Data sets were descriptively analyzed and are presented as means ± SD. For comparison of data, sets were tested for normal distribution (Shapiro-Wilk test). To compare outcome parameters between groups of healthy and pathologic pregnancies, an analysis of variance was performed. The Pearson correlation coefficient was calculated to analyze relationships. Time points were compared pair-wise with a Sidak correction for the significance level due to the multiple comparisons applied herein. A multiple linear regression was performed to assess the effect of cardiac output on birthweight including maternal age, body mass index and smoking habit. p-values (two-sided) lower than 0.05 were considered statistically significant. Statistical analysis was performed with SPSS 21 (SPSS Inc., Chicago, Illinois, USA). Figures were calculated and drawn by applying the spline function. Single data points were printed for comparisons with a low number of measurements.

Results

Demographic characteristics of healthy and diseased pregnancies are shown in Table 1. We performed all measurements in the supine and side position to identify position dependent influences on hemodynamic parameters (Table 2, Fig. 2). A significant difference in cardiac output and stroke volume between supine and side position in healthy women (n = 128) was only present in the 33rd–36th week of gestation. A significant and high correlation of cardiovascular parameters between body positions was present throughout pregnancy (Table 2). All further comparisons were performed with measurements in the side position.
Table 1

Demographics, pregnancy characteristics and risk factors

Group

 

Healthy

Prev. HTN/PRE

p-value

HTN/PRE

p-value

Demographics

      

 Age

years

32 ± 6

35 ± 5

0.010

34 ± 6

 

 Height

cm

164 ± 16

165 ± 7

 

166 ± 6

 

 Weight

kg

63 ± 13

78 ± 19

<0.001

80 ± 24

<0.001

 BMI

kg/m 2

23.2 ± 4.3

29.0 ± 7.5

<0.001

28.6 ± 7.9

<0.001

Pregnancy details

      

 Pregnancy

n

2 ± 2

3 ± 2

 

3 ± 1

 

 Birthweight

g

3334 ± 539

2351 ± 1314

<0.001

2418 ± 1076

<0.001

 Gestational week of birth

week

39 ± 2

35 ± 7

<0.001

36 ± 4

0.002

Previous diseases/risks

      

 Kidney disease

%

0

0

 

0

 

 Thyroid gland disease

%

0

3

0.035

9

0.001

 Hypertension

%

0

38

<0.001

27

<0.001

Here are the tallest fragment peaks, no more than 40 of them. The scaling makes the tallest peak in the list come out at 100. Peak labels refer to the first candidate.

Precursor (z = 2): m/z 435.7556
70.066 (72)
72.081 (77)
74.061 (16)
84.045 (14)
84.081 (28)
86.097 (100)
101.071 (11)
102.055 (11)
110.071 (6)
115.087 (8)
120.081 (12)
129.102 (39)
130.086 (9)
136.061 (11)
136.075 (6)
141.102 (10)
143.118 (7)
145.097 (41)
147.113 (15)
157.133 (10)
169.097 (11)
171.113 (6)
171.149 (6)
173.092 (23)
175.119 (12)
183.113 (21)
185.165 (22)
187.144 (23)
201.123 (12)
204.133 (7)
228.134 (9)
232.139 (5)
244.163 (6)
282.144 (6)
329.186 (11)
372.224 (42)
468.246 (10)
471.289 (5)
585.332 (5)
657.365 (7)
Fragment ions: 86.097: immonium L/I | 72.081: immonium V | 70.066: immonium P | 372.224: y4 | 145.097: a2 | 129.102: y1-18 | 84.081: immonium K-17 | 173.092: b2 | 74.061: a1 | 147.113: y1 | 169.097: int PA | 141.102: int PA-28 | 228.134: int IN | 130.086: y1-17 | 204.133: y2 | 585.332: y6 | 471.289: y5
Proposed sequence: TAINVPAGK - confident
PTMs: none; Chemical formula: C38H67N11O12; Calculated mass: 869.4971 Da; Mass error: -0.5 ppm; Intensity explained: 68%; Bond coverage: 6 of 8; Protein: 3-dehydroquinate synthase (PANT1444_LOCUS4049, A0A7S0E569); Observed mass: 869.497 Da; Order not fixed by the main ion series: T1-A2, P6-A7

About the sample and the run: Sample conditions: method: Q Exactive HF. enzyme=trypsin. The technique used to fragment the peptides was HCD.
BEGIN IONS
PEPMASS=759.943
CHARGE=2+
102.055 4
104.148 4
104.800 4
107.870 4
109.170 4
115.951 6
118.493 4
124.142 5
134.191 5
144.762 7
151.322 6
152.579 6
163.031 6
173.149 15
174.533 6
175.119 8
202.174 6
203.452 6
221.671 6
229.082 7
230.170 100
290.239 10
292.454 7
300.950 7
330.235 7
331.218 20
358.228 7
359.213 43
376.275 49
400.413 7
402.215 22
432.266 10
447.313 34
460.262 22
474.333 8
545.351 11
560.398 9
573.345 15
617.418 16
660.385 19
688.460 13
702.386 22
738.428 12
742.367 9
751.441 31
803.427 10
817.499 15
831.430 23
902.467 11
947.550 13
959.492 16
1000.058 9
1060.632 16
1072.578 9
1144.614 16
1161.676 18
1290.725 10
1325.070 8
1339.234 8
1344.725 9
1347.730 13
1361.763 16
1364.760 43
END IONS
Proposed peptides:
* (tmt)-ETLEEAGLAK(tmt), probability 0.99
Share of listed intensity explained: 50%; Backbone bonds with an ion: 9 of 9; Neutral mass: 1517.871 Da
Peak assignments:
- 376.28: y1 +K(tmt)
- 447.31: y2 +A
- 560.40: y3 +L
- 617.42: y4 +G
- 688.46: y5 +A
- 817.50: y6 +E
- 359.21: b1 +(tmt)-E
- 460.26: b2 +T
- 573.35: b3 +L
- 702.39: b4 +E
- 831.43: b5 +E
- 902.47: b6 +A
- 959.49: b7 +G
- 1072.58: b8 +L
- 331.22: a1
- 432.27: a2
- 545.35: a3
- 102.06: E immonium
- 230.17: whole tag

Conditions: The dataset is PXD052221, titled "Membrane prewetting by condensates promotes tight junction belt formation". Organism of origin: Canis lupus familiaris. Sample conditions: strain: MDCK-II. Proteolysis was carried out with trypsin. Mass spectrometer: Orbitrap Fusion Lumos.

Smoking

%

26

17

 

11

 

Caption: Prev. HTN/PRE: patients with a previous pregnancy related hypertension or preeclampsia are presented in this group; HTN/PRE: Patients who developed hypertension or preeclampsia during the pregnancy under investigation are grouped herein; p-values are calculated against healthy group

Table 2

Hemodynamic parameters in healthy pregnancy (n = 128)

 

week

11th-13th

14th-17th

18th-22nd

23rd-27th

28th-32nd

33rd-36th

37th-40th

6th week

6th month

CO

l/min

5.3 ± 1.1

5.2 ± 1.1

5.3 ± 1.0

5.8 ± 1.2

5.8 ± 1.1

5.8 ± 1.3

5.8 ± 1.1

4.5 ± 0.7

4.8 ± 1.1

CO-SP

l/min

5.3 ± 1.2

5.2 ± 1.2

5.4 ± 1.0

5.7 ± 1.2

5.8 ± 1.2

6.1 ± 1.3

5.5 ± 1.1

4.5 ± 0.8

4.7 ± 1.0

p-value

      

0.021

   

Correlation

Pearson

0.80

0.85

0.80

0.85

0.78

0.78

0.74

0.62

0.69

HR

beats/min

78 ± 10

81 ± 11

83 ± 11

87 ± 16

94 ± 13

93 ± 13

90 ± 13

76 ± 11

76 ± 10

HR-SP

beats/min

78 ± 10

81 ± 10

82 ± 11

88 ± 11

93 ± 13

91 ± 12

89 ± 15

74 ± 10

76 ± 10

p-value

          

Correlation

Pearson

0.60

0.86

0.78

0.72

0.66

0.57

0.54

0.87

0.70

BP-sys

mmHg

107 ± 10

102 ± 9

102 ± 9

103 ± 9

105 ± 9

105 ± 7

107 ± 10

103 ± 8

106 ± 7

BP-dia

mmHg

71 ± 8

69 ± 7

69 ± 7

71 ± 6

72 ± 8

74 ± 6

76 ± 8

71 ± 6

74 ± 7

SVR

dyn · s/cm 5

1245 ± 245

1218 ± 241

1190 ± 214

1176 ± 253

1116 ± 206

1169 ± 282

1220 ± 251

1414 ± 230

1378 ± 288

SVR-SP

dyn · s/cm 5

1292 ± 233

1255 ± 256

1205 ± 284

1174 ± 335

1139 ± 234

1097 ± 224

1244 ± 253

1422 ± 274

1453 ± 312

p-value

 

0.036

    

0.009

   

Correlation

Pearson

0.76

0.79

0.66

0.85

0.74

0.79

0.71

0.71

0.70

SV

l/min

69 ± 13

66 ± 14

67 ± 13

65 ± 14

64 ± 13

63 ± 16

65 ± 14

62 ± 14

66 ± 18

SV-SP

l/min

67 ± 13

66 ± 15

67 ± 13

66 ± 14

64 ± 14

68 ± 14

66 ± 16

62 ± 12

62 ± 15

p-value

      

<0.001

   

Correlation

Pearson

0.75

0.84

0.65

0.84

0.76

0.88

0.73

0.72

0.85

CO cardiac output, CO-SP cardiac output in side position, HR heart rate, HR-SP heart rate in side position, BP-sys systolic blood pressure, BP-dia diastolic blood pressure, SVR systemic vascular resistance, SVR-SP systemic vascular resistance in side position, SV stroke volume, SV-SP stroke volume in side position; only significant p-values are shown are shown for differences between the two positions. All correlations are significant

Fig. 2

Cardiac output during healthy pregnancy (n = 128). Caption: CO: cardiac output; blue: supine position; green: side position; *: p < 0.05; pp: post-partum